I’ve found a shady little bench in the grounds of The Alamo. Nobody comes here. It’s just me and the birds. It’s peaceful and people aren’t trying to sell me anything. I can sit here and calibrate my head.
We were persistently harassed by bees at lunch and it made it extremely hard to wind down. I’ve gone off to do so here instead. Strange that this little corner of this historic mission can prove to be the most restful part of downtown San Antonio that I’ve been able to find.
We are all a little bit sick. I blame the aircon, as we’re constantly going from hot climate to cold climate. Our bodies just don’t know how to prepare themselves. The fact we’re sick isn’t taking away from the work ethic though. We had an afternoon free today but we chose to spend it on the stage of The Empire running and activating notes to make the play flow tighter and smarter. I love that we still do that sort of thing. We still want this to be the best it can be.
The Empire stage where we’ll perform tonight backs more or less directly onto the stage at The Majestic. The Majestic is not a misnomer either. It’s incredible. We would be swamped by grandeur performing on that stage. It is perhaps the single most opulent theatre I have ever visited. We were all strolling around in muted wonder at the sheer balls-out ostentation of the place. It’s like a more permanent version of the set for a big budget Christmas Show at The RSC. It seats over 2.5k punters. Seeing it makes me want to make that Davy Crockett Musical, although I get the sense nobody plays for more than a few nights there. The walls are all made up of Cats and Miss Saigon. A hell of a theatre to visit but the 500 audience we have booked for tonight would be rattling around like dry peas in a bucket in there.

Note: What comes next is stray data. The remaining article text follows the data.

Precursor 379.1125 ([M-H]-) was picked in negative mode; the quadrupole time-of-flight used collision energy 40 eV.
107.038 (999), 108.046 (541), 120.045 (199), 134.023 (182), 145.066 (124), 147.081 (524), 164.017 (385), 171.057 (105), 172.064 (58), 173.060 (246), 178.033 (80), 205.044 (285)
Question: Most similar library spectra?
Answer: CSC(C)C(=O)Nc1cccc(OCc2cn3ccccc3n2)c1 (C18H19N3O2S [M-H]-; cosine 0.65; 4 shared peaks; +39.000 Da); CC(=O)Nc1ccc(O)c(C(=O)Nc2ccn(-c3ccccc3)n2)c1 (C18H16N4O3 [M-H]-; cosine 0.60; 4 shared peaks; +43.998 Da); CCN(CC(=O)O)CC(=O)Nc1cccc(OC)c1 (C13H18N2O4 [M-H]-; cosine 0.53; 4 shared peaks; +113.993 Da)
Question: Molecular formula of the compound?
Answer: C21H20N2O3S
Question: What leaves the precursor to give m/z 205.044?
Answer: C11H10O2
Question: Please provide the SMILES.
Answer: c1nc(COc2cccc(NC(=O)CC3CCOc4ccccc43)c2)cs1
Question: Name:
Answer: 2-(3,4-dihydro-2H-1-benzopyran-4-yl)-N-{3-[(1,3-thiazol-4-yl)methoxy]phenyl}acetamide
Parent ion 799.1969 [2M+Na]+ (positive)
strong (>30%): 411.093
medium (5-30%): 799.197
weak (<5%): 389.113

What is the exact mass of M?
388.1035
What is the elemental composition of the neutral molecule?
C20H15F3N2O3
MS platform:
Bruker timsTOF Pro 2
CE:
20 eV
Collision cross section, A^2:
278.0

“You see that high up balcony there? That’s from segregation times. We never use it at all now. There’s a separate door, separate lift, separate waiting area. There’s no way to get between it and the rest of the theatre. And the the view’s terrible if you do.” If I was on stage I wouldn’t be able to see anyone standing at that balcony. It’s designed like that…
Anyway, I’ve got a 500 year old play about love and death to make funny just down the road.
It was lovely. Again. Even if we are all sicker than we’re letting on. We all had to sign autographs in a line after the show. It was like we were at a convention. They all came through shaking hands with us all, and getting selfies, and now there are loads of posters and programmes with our names on them on shelves or in drawers or bins or cabinets in San Antonio. They’ll be worth millions one day, I tells ya.